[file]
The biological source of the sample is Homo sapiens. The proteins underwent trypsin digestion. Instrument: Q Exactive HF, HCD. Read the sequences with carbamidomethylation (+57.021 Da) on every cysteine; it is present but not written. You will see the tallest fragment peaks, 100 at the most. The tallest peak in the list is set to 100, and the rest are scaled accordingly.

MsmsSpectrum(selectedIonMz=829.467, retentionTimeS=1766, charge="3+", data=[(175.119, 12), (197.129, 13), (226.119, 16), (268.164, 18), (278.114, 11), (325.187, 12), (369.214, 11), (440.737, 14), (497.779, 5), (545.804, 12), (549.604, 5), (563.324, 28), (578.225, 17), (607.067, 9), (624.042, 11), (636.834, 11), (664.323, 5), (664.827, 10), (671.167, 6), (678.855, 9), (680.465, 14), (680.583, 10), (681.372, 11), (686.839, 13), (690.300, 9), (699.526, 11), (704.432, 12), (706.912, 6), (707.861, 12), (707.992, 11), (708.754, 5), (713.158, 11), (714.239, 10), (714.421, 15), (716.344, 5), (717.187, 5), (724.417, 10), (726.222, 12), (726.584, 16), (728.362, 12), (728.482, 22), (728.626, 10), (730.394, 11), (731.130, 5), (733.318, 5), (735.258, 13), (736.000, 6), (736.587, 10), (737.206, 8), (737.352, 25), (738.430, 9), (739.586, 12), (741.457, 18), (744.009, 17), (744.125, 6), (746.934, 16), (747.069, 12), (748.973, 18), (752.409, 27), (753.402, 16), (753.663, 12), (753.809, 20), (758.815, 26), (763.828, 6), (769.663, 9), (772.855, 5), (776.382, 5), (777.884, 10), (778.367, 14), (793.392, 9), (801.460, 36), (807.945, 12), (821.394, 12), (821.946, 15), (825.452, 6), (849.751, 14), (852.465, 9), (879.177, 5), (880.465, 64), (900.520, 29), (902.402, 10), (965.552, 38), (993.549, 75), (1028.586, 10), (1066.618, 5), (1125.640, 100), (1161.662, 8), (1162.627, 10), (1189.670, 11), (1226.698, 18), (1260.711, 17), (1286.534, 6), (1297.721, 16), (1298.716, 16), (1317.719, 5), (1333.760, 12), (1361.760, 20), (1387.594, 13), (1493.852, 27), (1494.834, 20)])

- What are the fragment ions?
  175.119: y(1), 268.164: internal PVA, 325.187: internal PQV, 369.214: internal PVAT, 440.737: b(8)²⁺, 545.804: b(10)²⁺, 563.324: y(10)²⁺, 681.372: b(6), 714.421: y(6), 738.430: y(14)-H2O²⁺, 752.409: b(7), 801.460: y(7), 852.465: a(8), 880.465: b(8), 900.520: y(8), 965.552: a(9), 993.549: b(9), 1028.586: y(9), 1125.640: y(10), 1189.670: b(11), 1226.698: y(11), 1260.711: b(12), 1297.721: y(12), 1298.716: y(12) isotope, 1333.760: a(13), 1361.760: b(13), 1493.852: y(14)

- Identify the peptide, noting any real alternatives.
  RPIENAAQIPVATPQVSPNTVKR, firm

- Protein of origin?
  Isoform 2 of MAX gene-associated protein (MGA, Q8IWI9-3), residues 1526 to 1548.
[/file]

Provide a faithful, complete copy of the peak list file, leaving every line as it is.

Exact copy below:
The biological source of the sample is Homo sapiens. The proteins underwent trypsin digestion. Instrument: Q Exactive HF, HCD. Read the sequences with carbamidomethylation (+57.021 Da) on every cysteine; it is present but not written. You will see the tallest fragment peaks, 100 at the most. The tallest peak in the list is set to 100, and the rest are scaled accordingly.

MsmsSpectrum(selectedIonMz=829.467, retentionTimeS=1766, charge="3+", data=[(175.119, 12), (197.129, 13), (226.119, 16), (268.164, 18), (278.114, 11), (325.187, 12), (369.214, 11), (440.737, 14), (497.779, 5), (545.804, 12), (549.604, 5), (563.324, 28), (578.225, 17), (607.067, 9), (624.042, 11), (636.834, 11), (664.323, 5), (664.827, 10), (671.167, 6), (678.855, 9), (680.465, 14), (680.583, 10), (681.372, 11), (686.839, 13), (690.300, 9), (699.526, 11), (704.432, 12), (706.912, 6), (707.861, 12), (707.992, 11), (708.754, 5), (713.158, 11), (714.239, 10), (714.421, 15), (716.344, 5), (717.187, 5), (724.417, 10), (726.222, 12), (726.584, 16), (728.362, 12), (728.482, 22), (728.626, 10), (730.394, 11), (731.130, 5), (733.318, 5), (735.258, 13), (736.000, 6), (736.587, 10), (737.206, 8), (737.352, 25), (738.430, 9), (739.586, 12), (741.457, 18), (744.009, 17), (744.125, 6), (746.934, 16), (747.069, 12), (748.973, 18), (752.409, 27), (753.402, 16), (753.663, 12), (753.809, 20), (758.815, 26), (763.828, 6), (769.663, 9), (772.855, 5), (776.382, 5), (777.884, 10), (778.367, 14), (793.392, 9), (801.460, 36), (807.945, 12), (821.394, 12), (821.946, 15), (825.452, 6), (849.751, 14), (852.465, 9), (879.177, 5), (880.465, 64), (900.520, 29), (902.402, 10), (965.552, 38), (993.549, 75), (1028.586, 10), (1066.618, 5), (1125.640, 100), (1161.662, 8), (1162.627, 10), (1189.670, 11), (1226.698, 18), (1260.711, 17), (1286.534, 6), (1297.721, 16), (1298.716, 16), (1317.719, 5), (1333.760, 12), (1361.760, 20), (1387.594, 13), (1493.852, 27), (1494.834, 20)])

- What are the fragment ions?
  175.119: y(1), 268.164: internal PVA, 325.187: internal PQV, 369.214: internal PVAT, 440.737: b(8)²⁺, 545.804: b(10)²⁺, 563.324: y(10)²⁺, 681.372: b(6), 714.421: y(6), 738.430: y(14)-H2O²⁺, 752.409: b(7), 801.460: y(7), 852.465: a(8), 880.465: b(8), 900.520: y(8), 965.552: a(9), 993.549: b(9), 1028.586: y(9), 1125.640: y(10), 1189.670: b(11), 1226.698: y(11), 1260.711: b(12), 1297.721: y(12), 1298.716: y(12) isotope, 1333.760: a(13), 1361.760: b(13), 1493.852: y(14)

- Identify the peptide, noting any real alternatives.
  RPIENAAQIPVATPQVSPNTVKR, firm

- Protein of origin?
  Isoform 2 of MAX gene-associated protein (MGA, Q8IWI9-3), residues 1526 to 1548.